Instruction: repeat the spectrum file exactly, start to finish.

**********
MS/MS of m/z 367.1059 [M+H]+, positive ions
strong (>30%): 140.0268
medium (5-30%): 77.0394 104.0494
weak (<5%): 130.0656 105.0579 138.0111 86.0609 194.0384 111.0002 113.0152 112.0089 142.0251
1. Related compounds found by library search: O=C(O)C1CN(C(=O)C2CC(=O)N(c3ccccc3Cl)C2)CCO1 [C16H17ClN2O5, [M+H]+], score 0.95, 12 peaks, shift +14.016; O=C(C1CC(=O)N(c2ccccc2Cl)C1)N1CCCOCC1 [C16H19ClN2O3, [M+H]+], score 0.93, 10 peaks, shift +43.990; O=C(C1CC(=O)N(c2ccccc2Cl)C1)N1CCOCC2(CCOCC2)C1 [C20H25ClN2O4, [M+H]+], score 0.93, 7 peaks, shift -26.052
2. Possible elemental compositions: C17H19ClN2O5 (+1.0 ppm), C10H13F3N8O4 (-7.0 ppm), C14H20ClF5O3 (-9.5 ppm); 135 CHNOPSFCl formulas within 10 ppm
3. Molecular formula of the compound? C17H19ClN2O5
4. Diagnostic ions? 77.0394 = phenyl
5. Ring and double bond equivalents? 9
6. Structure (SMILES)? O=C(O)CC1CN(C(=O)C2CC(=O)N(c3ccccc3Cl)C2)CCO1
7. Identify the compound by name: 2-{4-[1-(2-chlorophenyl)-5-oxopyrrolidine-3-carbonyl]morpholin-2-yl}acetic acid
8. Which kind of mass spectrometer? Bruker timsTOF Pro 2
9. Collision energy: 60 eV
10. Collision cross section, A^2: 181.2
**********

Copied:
MS/MS of m/z 367.1059 [M+H]+, positive ions
strong (>30%): 140.0268
medium (5-30%): 77.0394 104.0494
weak (<5%): 130.0656 105.0579 138.0111 86.0609 194.0384 111.0002 113.0152 112.0089 142.0251
1. Related compounds found by library search: O=C(O)C1CN(C(=O)C2CC(=O)N(c3ccccc3Cl)C2)CCO1 [C16H17ClN2O5, [M+H]+], score 0.95, 12 peaks, shift +14.016; O=C(C1CC(=O)N(c2ccccc2Cl)C1)N1CCCOCC1 [C16H19ClN2O3, [M+H]+], score 0.93, 10 peaks, shift +43.990; O=C(C1CC(=O)N(c2ccccc2Cl)C1)N1CCOCC2(CCOCC2)C1 [C20H25ClN2O4, [M+H]+], score 0.93, 7 peaks, shift -26.052
2. Possible elemental compositions: C17H19ClN2O5 (+1.0 ppm), C10H13F3N8O4 (-7.0 ppm), C14H20ClF5O3 (-9.5 ppm); 135 CHNOPSFCl formulas within 10 ppm
3. Molecular formula of the compound? C17H19ClN2O5
4. Diagnostic ions? 77.0394 = phenyl
5. Ring and double bond equivalents? 9
6. Structure (SMILES)? O=C(O)CC1CN(C(=O)C2CC(=O)N(c3ccccc3Cl)C2)CCO1
7. Identify the compound by name: 2-{4-[1-(2-chlorophenyl)-5-oxopyrrolidine-3-carbonyl]morpholin-2-yl}acetic acid
8. Which kind of mass spectrometer? Bruker timsTOF Pro 2
9. Collision energy: 60 eV
10. Collision cross section, A^2: 181.2